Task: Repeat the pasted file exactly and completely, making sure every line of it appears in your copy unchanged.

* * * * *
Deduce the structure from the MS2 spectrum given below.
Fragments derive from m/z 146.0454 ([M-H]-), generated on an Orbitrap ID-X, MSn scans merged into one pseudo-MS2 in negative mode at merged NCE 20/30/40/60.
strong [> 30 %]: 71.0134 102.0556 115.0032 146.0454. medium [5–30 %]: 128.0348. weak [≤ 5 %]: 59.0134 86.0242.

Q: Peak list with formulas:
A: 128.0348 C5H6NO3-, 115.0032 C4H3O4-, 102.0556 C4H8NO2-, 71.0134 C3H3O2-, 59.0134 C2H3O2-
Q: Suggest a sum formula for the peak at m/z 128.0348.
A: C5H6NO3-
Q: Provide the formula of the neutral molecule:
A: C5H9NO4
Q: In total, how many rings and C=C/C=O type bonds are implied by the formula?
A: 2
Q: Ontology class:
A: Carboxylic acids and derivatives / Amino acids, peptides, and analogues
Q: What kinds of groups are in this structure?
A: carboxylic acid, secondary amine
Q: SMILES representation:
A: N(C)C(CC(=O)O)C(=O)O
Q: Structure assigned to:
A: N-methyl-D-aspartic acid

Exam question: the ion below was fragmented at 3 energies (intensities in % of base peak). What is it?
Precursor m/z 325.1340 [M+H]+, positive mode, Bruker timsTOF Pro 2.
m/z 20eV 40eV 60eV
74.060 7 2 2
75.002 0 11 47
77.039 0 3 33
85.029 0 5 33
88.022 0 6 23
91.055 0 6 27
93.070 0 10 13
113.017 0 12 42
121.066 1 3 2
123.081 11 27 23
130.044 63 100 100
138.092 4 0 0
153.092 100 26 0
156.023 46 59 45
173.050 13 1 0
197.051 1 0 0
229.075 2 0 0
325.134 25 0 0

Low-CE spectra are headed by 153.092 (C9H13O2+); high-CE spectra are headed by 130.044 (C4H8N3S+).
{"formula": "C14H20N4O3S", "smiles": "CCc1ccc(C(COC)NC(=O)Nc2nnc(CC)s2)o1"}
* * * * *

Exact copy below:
Deduce the structure from the MS2 spectrum given below.
Fragments derive from m/z 146.0454 ([M-H]-), generated on an Orbitrap ID-X, MSn scans merged into one pseudo-MS2 in negative mode at merged NCE 20/30/40/60.
strong [> 30 %]: 71.0134 102.0556 115.0032 146.0454. medium [5–30 %]: 128.0348. weak [≤ 5 %]: 59.0134 86.0242.

Q: Peak list with formulas:
A: 128.0348 C5H6NO3-, 115.0032 C4H3O4-, 102.0556 C4H8NO2-, 71.0134 C3H3O2-, 59.0134 C2H3O2-
Q: Suggest a sum formula for the peak at m/z 128.0348.
A: C5H6NO3-
Q: Provide the formula of the neutral molecule:
A: C5H9NO4
Q: In total, how many rings and C=C/C=O type bonds are implied by the formula?
A: 2
Q: Ontology class:
A: Carboxylic acids and derivatives / Amino acids, peptides, and analogues
Q: What kinds of groups are in this structure?
A: carboxylic acid, secondary amine
Q: SMILES representation:
A: N(C)C(CC(=O)O)C(=O)O
Q: Structure assigned to:
A: N-methyl-D-aspartic acid

Exam question: the ion below was fragmented at 3 energies (intensities in % of base peak). What is it?
Precursor m/z 325.1340 [M+H]+, positive mode, Bruker timsTOF Pro 2.
m/z 20eV 40eV 60eV
74.060 7 2 2
75.002 0 11 47
77.039 0 3 33
85.029 0 5 33
88.022 0 6 23
91.055 0 6 27
93.070 0 10 13
113.017 0 12 42
121.066 1 3 2
123.081 11 27 23
130.044 63 100 100
138.092 4 0 0
153.092 100 26 0
156.023 46 59 45
173.050 13 1 0
197.051 1 0 0
229.075 2 0 0
325.134 25 0 0

Low-CE spectra are headed by 153.092 (C9H13O2+); high-CE spectra are headed by 130.044 (C4H8N3S+).
{"formula": "C14H20N4O3S", "smiles": "CCc1ccc(C(COC)NC(=O)Nc2nnc(CC)s2)o1"}